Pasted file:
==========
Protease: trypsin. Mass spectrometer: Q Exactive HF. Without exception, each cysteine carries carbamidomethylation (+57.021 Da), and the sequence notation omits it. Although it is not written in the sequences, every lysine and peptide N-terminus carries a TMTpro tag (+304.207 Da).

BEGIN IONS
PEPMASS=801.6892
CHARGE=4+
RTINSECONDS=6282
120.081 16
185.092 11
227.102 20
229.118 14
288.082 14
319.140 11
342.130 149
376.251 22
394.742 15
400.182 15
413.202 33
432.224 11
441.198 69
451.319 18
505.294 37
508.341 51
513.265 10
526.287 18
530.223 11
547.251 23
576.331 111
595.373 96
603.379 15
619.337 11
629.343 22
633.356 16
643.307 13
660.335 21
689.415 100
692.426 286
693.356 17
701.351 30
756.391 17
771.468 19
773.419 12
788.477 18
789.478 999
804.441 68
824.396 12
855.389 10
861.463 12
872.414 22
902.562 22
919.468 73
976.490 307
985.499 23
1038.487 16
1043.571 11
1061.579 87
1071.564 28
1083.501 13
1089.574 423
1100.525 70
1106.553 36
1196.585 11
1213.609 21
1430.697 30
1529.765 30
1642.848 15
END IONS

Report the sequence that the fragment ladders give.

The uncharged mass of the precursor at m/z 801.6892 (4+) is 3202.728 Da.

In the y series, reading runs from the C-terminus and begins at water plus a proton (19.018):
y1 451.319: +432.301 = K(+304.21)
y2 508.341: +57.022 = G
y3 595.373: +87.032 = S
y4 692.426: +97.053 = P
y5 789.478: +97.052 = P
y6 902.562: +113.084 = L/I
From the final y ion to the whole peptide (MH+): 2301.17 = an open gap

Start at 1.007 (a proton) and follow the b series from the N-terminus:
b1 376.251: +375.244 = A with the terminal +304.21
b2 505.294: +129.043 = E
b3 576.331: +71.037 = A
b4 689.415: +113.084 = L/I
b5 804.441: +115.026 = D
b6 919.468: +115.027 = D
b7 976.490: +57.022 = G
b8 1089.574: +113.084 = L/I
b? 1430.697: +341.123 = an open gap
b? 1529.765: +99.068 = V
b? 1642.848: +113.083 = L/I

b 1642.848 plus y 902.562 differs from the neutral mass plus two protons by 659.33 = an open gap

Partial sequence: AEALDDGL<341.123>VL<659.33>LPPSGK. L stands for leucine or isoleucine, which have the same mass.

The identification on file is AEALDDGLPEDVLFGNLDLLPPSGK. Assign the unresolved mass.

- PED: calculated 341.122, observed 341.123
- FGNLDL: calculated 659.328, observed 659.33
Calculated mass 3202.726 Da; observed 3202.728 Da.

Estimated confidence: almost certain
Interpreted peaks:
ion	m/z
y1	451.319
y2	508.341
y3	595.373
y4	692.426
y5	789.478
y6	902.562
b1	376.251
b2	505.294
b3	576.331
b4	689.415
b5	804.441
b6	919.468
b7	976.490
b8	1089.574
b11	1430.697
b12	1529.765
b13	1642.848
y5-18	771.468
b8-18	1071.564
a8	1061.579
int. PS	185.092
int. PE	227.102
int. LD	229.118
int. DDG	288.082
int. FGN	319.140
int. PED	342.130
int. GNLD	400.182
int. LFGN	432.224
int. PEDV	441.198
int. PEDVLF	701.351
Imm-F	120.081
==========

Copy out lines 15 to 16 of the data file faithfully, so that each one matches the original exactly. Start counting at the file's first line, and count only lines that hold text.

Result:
400.182 15
413.202 33